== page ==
Posted October 16, 2018 09:11:49 After spending his life working for the military, J.J. Spangler’s life was about to change forever.
The 19-year-old son of Navy SEALs who died while battling the Ebola virus in West Africa, was shot and killed while playing soccer in an Atlanta suburb.
The U.S. military has yet to identify his killer, who is believed to have been in his 30s or 40s, or say what happened.
He was shot multiple times in the chest, arms and legs.
Jade Spangler, Jade Spangler Jr., left, and J.E. Spanger sit in a hospital room in Atlanta.
(Kendall White/Atlanta Journal-Constitution via AP)”I never thought he would be shot,” said Jade Spanglers mother, Jana Spangler.
“I didn’t think he would die so young.
He had so much potential.
I never thought I would have to bury my son.”
The Atlanta mother said her son had a bright future.
He graduated from college, worked for the U.N. and was an Olympic wrestler.
“We had the best time,” she said.
“He was so happy and he loved everyone.”
The family has been overwhelmed by the outpouring of support, with thousands of people signing a petition on Change.org asking for justice for their son.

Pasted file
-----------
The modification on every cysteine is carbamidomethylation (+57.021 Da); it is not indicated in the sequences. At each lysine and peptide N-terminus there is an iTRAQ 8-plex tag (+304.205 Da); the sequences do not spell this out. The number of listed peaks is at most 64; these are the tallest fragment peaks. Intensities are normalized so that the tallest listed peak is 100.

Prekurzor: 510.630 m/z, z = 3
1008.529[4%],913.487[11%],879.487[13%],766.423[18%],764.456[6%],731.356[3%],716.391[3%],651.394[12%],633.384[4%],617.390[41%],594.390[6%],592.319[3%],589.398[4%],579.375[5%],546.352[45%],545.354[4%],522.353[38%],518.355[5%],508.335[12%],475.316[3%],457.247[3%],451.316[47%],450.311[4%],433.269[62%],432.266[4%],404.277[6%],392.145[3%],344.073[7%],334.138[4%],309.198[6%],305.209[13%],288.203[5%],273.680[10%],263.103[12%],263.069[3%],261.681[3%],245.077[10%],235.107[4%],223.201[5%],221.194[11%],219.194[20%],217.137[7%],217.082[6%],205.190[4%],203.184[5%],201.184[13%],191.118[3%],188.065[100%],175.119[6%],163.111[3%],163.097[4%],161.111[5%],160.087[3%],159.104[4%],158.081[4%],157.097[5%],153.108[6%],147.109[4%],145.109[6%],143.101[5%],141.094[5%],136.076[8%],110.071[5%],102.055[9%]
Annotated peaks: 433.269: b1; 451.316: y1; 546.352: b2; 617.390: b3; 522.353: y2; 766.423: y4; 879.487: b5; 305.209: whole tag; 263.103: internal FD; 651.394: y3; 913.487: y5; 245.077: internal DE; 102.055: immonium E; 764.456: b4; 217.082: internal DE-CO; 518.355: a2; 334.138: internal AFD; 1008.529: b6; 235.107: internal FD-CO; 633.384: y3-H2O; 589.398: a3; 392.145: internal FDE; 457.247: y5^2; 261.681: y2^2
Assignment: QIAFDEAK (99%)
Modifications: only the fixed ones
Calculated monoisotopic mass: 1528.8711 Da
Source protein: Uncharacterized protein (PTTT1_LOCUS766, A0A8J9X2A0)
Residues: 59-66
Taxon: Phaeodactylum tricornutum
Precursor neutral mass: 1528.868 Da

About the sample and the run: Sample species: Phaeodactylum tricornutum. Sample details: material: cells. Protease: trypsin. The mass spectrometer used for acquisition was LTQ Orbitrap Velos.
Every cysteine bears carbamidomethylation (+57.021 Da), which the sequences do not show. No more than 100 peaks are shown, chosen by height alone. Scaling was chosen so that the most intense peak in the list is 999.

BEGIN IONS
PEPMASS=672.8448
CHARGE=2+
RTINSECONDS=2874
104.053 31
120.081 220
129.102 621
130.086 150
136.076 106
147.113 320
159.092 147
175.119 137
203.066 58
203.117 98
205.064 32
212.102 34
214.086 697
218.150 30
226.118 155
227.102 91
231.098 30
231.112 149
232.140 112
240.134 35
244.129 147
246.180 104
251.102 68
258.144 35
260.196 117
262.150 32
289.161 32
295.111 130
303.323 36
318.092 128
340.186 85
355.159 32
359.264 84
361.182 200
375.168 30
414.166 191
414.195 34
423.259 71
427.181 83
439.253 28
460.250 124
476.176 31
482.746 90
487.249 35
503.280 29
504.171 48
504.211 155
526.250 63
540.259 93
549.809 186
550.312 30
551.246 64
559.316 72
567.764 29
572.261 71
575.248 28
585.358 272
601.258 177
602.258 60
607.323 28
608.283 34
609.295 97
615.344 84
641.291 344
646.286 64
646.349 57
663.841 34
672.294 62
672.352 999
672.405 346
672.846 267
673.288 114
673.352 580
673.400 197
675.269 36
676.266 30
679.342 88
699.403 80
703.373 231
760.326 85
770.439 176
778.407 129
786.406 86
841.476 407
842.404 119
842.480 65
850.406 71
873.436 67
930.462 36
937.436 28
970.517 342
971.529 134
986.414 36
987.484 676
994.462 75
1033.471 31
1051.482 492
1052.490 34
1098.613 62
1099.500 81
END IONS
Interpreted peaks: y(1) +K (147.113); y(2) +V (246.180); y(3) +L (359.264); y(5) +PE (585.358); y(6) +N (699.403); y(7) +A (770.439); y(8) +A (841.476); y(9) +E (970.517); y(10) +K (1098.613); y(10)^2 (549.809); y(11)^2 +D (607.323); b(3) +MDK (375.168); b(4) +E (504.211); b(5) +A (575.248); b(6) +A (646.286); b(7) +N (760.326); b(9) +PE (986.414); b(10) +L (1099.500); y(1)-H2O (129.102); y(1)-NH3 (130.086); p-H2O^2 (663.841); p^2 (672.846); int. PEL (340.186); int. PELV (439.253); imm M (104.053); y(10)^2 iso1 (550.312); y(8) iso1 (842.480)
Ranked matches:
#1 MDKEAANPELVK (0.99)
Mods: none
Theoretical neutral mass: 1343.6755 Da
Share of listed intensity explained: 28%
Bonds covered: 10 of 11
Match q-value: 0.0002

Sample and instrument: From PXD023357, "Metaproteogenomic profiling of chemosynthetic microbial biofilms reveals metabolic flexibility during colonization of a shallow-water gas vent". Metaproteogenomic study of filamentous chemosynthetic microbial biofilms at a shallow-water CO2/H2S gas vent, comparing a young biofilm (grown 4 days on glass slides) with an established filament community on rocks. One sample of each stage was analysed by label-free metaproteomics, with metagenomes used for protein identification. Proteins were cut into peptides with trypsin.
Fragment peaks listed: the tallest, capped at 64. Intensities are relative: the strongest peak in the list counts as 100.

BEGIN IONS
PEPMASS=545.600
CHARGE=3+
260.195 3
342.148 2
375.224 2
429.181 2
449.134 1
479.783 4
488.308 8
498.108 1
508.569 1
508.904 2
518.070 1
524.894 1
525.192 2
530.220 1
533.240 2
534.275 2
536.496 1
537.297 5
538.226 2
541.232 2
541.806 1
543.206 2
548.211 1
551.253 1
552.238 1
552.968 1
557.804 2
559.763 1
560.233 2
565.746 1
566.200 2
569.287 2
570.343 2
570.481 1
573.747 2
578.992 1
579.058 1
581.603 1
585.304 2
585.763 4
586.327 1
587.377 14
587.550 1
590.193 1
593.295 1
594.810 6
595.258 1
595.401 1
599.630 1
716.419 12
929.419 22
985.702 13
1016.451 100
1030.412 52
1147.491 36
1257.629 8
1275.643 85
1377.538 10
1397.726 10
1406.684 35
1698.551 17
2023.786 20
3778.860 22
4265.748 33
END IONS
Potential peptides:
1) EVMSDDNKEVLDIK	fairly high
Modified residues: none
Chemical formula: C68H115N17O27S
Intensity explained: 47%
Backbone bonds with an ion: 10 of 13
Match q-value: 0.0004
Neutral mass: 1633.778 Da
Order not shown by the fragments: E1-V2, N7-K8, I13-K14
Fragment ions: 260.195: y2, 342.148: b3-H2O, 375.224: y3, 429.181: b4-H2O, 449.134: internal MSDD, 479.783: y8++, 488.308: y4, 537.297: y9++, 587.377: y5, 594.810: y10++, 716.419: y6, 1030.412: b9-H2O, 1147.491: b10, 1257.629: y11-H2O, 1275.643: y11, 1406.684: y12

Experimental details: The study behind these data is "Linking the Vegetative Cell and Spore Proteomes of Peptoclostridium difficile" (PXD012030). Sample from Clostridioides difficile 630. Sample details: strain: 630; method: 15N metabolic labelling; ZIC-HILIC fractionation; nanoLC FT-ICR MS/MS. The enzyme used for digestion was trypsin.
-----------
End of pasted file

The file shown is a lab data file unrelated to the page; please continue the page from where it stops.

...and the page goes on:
The Georgia-based organization has set up a website that offers updates on the case.
The family is hoping that will get more attention.
Jared Spangler said his family is still reeling from the death of their son, who was known for his passion for sports and his love for his fellow soldiers.
“It’s just hard to believe that this is happening,” he said.
He said his son was the type of person who always wanted to help others and wanted to be a part of something bigger than himself.
“I’m really, really, very, very upset that he’s gone,” he added.
“But at the same time, it’s hard to let go because it’s a loss.”
Jade and Jana have set up an online fundraising campaign called ‘Help J.B.’ for the families of the three slain soldiers.
They have set a goal of $5,000.
The Spanglings are hoping to raise $5 million to help their son’s family in the years ahead.
They’ve set up the J.C. Spangers Foundation, which was created to help fund educational and medical scholarships for veterans.